April 11, 2012
STATE OF NEW JERSEY, PLAINTIFF-RESPONDENT,
RACOLE T. MULDROW, DEFENDANT-APPELLANT.
On appeal from the Superior Court of New Jersey, Law Division, Ocean County, Indictment No. 07-12-02007.
NOT FOR PUBLICATION WITHOUT THE APPROVAL OF THE APPELLATE DIVISION
Submitted March 28, 2012 -
Before Judges Fuentes and J. N. Harris.
Defendant Racole T. Muldrow pled guilty to three crimes -- third-degree possession of a controlled dangerous substance with the intent to distribute within 1000 feet of school property, N.J.S.A. 2C:35-7; second-degree possession of a firearm while committing a drug offense, N.J.S.A. 2C:39-4.1(a); and second-degree possession of a weapon by a convicted person, N.J.S.A. 2C:39-7(b) -- after his motion to suppress was denied. At sentencing, the court imposed an aggregate nine-year prison sentence with five years of parole ineligibility. Muldrow appeals, arguing the following:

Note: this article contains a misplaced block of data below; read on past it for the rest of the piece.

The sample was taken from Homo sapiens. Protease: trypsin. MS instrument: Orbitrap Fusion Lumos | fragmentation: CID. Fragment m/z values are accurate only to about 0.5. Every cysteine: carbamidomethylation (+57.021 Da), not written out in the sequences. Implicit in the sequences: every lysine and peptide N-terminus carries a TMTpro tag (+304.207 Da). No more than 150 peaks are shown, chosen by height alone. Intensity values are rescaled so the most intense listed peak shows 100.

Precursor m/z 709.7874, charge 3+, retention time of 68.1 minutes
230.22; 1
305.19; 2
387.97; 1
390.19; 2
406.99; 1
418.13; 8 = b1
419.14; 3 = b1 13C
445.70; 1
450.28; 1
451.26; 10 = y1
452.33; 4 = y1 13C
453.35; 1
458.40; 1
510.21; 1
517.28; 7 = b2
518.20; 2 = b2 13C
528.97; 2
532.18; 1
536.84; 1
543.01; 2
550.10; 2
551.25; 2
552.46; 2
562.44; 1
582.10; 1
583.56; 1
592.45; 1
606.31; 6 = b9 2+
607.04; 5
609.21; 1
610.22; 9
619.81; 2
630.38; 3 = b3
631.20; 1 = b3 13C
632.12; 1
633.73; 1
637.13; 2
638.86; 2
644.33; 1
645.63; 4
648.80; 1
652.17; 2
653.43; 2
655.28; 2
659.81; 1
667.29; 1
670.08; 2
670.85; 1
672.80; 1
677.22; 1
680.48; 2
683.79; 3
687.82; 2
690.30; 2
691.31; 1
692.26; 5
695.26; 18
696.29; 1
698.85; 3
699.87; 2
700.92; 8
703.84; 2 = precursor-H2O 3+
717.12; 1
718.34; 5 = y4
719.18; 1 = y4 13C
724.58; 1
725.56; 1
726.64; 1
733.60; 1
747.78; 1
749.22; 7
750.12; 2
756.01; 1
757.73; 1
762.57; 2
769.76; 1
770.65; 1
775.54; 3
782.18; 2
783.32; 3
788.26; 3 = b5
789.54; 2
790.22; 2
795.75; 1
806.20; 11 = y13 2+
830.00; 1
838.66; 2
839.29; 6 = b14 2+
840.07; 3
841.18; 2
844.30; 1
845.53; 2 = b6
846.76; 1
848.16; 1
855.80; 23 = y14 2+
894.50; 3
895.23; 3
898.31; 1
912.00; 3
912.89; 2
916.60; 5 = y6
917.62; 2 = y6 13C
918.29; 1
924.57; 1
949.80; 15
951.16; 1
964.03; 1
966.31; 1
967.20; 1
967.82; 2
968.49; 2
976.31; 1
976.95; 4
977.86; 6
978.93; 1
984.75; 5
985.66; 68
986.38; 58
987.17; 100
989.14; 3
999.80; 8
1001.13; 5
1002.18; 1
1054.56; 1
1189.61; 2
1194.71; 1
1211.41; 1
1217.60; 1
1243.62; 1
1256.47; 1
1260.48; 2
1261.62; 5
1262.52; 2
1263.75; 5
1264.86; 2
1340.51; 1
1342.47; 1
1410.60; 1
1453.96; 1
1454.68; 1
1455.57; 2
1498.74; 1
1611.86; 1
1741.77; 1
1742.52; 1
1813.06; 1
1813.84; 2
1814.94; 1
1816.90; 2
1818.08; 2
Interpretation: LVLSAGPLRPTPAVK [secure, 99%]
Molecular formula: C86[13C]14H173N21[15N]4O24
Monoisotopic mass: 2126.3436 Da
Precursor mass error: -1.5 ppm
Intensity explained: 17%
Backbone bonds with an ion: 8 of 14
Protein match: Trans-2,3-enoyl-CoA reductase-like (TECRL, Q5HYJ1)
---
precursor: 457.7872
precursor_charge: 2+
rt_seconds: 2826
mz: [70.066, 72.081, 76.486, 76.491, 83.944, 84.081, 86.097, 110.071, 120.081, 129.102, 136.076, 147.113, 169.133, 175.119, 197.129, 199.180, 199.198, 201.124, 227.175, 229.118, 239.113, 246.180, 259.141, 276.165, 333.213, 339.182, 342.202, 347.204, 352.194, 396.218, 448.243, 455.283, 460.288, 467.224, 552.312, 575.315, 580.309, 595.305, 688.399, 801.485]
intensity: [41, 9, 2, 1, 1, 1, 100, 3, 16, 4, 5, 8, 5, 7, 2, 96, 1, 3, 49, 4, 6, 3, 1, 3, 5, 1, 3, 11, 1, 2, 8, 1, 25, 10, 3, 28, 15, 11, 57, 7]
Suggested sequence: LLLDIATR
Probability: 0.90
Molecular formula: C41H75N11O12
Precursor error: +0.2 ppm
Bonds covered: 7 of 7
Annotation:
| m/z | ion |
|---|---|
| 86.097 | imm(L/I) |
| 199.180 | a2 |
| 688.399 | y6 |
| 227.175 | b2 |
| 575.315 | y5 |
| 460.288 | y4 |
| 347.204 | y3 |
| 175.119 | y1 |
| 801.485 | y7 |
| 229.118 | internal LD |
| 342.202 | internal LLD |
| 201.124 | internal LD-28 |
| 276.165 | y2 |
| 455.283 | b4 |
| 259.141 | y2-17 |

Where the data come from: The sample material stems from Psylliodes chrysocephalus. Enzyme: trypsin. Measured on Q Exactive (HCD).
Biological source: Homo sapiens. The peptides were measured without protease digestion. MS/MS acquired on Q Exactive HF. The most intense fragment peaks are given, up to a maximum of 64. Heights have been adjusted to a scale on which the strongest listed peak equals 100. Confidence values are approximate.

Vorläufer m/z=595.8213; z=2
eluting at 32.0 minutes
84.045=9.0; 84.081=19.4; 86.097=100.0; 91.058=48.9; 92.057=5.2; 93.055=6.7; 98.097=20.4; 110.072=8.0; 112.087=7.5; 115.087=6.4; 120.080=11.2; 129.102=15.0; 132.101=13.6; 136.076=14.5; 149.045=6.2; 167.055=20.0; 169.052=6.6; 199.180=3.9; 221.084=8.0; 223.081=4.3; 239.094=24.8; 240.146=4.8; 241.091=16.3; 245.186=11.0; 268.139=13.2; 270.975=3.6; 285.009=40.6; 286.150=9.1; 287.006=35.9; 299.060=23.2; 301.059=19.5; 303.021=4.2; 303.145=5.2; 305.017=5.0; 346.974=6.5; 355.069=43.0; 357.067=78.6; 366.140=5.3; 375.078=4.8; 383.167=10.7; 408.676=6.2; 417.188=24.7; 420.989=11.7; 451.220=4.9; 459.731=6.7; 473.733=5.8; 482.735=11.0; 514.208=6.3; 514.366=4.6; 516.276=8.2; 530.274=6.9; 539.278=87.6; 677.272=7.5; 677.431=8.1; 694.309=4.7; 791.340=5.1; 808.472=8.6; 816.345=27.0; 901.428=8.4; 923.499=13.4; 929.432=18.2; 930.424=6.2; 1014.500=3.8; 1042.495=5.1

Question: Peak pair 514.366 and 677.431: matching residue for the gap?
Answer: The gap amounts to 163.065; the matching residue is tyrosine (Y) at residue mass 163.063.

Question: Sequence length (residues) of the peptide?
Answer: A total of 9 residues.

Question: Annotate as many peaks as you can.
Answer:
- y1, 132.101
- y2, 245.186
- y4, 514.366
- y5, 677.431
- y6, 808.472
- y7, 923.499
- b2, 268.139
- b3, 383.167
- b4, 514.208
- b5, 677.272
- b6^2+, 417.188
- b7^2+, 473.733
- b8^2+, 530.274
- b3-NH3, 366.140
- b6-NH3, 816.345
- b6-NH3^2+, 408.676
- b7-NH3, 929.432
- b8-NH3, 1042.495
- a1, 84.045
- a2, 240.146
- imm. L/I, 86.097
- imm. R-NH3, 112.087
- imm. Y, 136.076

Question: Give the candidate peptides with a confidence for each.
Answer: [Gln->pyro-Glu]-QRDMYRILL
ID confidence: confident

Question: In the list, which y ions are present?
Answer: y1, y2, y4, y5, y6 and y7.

POINT I: SINCE THE INITIAL ENCOUNTERS BETWEEN THE POLICE AND THE DEFENDANT WAS A DE FACTO ARREST NOT SUPPORTED BY PROBABLE CAUSE AND SINCE THE DEFENDANT'S FLIGHT DID NOT SUFFICIENTLY ATTENUATE THE TAINT OF THE INITIAL ILLEGALITY, THE TRIAL COURT ERRED IN DENYING THE DEFENDANT'S MOTION TO SUPPRESS.